For Immediate Release
Washington, DC – The ERISA Industry Committee (ERIC), along with the Plan Sponsor Council of America (PSCA), and the U.S. Chamber of Commerce (Chamber) today submitted comments to the Pension Benefit Guaranty Corporation (PBGC) supporting the agency’s efforts to implement a missing participants program in 401(k) and similar plans.
The group letter was in response to a PBGC “Request for Information” (RFI) issued June 21 indicating that the agency is soliciting information about a new missing participant program for participants in certain terminating defined contribution plans. The Pension Protection Act of 2006 (PPA) directed the PBGC to create a program whereby plan administrators of defined contribution plans could transfer a missing participant’s benefits to the PBGC upon the termination of the plan.
“ERIC believes that a missing participant program run by the PBGC would create a win-win situation for both sponsors and participants, as terminating plans oftentimes cannot find lost participants, and participants many times don’t know where to look for lost benefits or cannot find their former plan,” said Kathryn Ricard, ERIC’s Senior Vice President for Retirement Policy, in a separate statement.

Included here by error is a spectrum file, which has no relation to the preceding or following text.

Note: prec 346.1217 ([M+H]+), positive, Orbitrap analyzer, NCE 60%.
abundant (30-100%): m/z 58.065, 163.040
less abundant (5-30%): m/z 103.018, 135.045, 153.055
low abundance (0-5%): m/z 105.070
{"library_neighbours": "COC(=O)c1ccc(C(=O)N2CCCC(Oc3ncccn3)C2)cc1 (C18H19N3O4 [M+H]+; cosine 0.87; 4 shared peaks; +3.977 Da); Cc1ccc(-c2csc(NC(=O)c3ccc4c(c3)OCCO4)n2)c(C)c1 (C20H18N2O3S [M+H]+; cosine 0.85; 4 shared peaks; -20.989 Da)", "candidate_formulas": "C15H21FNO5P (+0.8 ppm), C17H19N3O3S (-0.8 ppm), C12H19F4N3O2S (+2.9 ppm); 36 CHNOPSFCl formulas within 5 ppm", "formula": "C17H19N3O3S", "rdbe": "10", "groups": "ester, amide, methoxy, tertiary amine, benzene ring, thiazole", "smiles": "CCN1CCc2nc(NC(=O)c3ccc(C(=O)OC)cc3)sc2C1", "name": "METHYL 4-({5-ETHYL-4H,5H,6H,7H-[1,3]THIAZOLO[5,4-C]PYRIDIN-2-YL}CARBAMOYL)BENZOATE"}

In responding to a series of questions in the RFI, the letter explained that the group believes there would be significant demand for a missing participants program, as plan sponsors are frequently unable to find IRA providers to accept smaller account balances, particularly those with less than $1,000.
“We anticipate that many fiduciaries would be interested in using services provided by the PBGC, particularly for smaller accounts. However, the demand for such services would be impacted by the fees charged by the PBGC and any regulatory burden that was imposed,” Ricard said.
ERIC, PSCA, and the Chamber recommended that the PBGC create a program whereby fiduciaries of terminating plans that transfer the accounts for missing participants to the PBGC can be confident that: (1) the funds will be handled appropriately; (2) the account will be charged no more than reasonable fees; (3) the participant (once found) will be able to obtain an accounting of the manner in which their funds have been handled by the PBGC; and (4) the administrative burden is not significant. The group recommended that any program be optional, as provided in the PPA.
The group also encouraged the PBGC to coordinate with the U.S. Department of Labor to provide fiduciary relief for plans that use the missing participants program. However, they emphasized that the PBGC should not delay the creation of the program in order to obtain this relief.
To access the comment letter, click on the link below: